Leisel Jones: "We were actively encouraged to skip meals to lose weight."

An extract from Liesal Jones’ new memoir Body Lengths.

I am always on a diet, always counting calories, obsessing over food, and always, always hungry. I am insatiable. I cannot eat enough. I am still a teenager, with a break-neck teenage metabolism, and after swimming and training for hours each day, I never seem to fill myself up. And yet I still try to diet.

Body Lengths by Leisel Jones with Felicity McLean is out now.

Last year was ‘My Year Without Chocolate’, in which I didn’t eat a single square of chocolate. Not one piece. It was all my own idea and it nearly killed me – very nearly broke my spirit – but I’m sure it went some way towards keeping the kilos off. I don’t drink, I don’t eat cheese. I skip ice-cream, hot chips, burgers and pies. The sight of a piece of mud cake can reduce me to tears, worse if it has chocolate icing. Christmas is the hardest, because it’s peak training season. Nationals are in March, so I have to be extra strict at Christmas.

And all of this has to come from me. I am the one who has to stick to the regime. Beyond the beady eye of my coach, it is up to me. When I’m at home, when I’m out with friends, I have to be good. I need the willpower of a saint. But I am strong and determined.

Also, I am convinced I am fat.

Leisel Jones book body athlete swimming
“Trying to find my smile in Sierra Nevada, 2009.” Image: Supplied.

Whenever I have to stand on the pool deck in my togs, listening to my body being discussed like it’s an engine and not the arms, legs, thighs and stomach of a teenage girl, I am self-conscious and miserable. I think I am just too fat.

Part of the reason for this is that there is nothing strategic about my diet, nor about the diet of anyone who I know. Despite the ad hoc appearance of dietitians in our lives (such as at the Fukuoka World Championships, where they popped up with that salmon cake), we receive no sustained scientific dietary advice. The only dietitians in my life are affiliated with the QAS, and they’re seen as extraneous: outside help you can seek if you really need to shed some kilos or put on some bulk.


They are not part of our ‘team’, not in the way our coach or gym trainer is. And seeing a dietitian is on a par with seeing a sports psychologist: not encouraged. Back when I swam with Ken, he never wanted us to deal with outsiders – coaches knew best – and his strategy when it came to diet was to put most of the girls in our squad on meal-replacement shakes at some time or another. Diet shakes, yeah, that’s a good idea for a teenage athlete!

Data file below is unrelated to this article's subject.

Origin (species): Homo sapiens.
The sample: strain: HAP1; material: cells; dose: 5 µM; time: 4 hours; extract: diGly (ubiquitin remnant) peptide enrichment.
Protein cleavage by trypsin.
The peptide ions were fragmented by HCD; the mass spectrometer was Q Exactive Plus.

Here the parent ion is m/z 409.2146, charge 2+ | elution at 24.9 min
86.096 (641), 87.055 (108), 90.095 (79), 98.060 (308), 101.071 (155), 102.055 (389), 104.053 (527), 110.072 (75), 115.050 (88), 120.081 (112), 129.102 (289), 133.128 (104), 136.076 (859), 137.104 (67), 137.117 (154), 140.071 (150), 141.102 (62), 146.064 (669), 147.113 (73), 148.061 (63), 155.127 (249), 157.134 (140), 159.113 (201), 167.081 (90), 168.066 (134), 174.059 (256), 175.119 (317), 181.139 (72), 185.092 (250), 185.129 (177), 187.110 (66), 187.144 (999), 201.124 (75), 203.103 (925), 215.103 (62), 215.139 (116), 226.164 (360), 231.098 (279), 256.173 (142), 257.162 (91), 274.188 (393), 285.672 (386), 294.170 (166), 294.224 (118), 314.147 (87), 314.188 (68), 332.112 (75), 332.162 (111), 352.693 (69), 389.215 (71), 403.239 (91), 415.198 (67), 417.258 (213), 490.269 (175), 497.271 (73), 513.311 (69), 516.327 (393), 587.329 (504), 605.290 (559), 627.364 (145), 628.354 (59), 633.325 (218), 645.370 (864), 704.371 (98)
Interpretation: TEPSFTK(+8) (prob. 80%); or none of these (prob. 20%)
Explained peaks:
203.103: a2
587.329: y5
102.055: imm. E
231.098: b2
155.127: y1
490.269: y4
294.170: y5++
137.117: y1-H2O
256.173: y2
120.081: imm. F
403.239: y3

Leisel Jones book body athlete swimming
‘This is my office. I know what to do.” Liesel at the 2010 Commonwealth Games. Image: Supplied.

We were always getting weighed in, always being judged. We were actively encouraged to skip meals to lose weight. It is irresponsible and terribly damaging. And it’s a quick way to screw up a teenage girl’s metabolism, to say nothing about the state of her head. Even now at the QAS we are all weighed three times a week. Weigh-ins take place on the pool deck in our togs, and we are weighed in front of our squad (girls and guys together), plus a team of coaching staff. There are men there as old as our dads, all watching our embarrassment as we are publicly weighed.

Weighed, weighed and weighed again.

Some of the coaches at the QAS gym have a thing going called ‘6:1.20’. This is their code, their secret talk. They think we don’t understand when they call a girl – it’s always a girl – a ‘6:1:20’. But when she’s crying in the showers later, it’s because she knows that ‘6’ stands for the sixth letter of the alphabet, ‘1’ the first, and ‘20’ the twentieth. F. A. T. Doesn’t take a genius to bust that one open.

This is an edited extract of Body Lengths by Leisel Jones with Felicity McLean, Nero, $29.99, out now.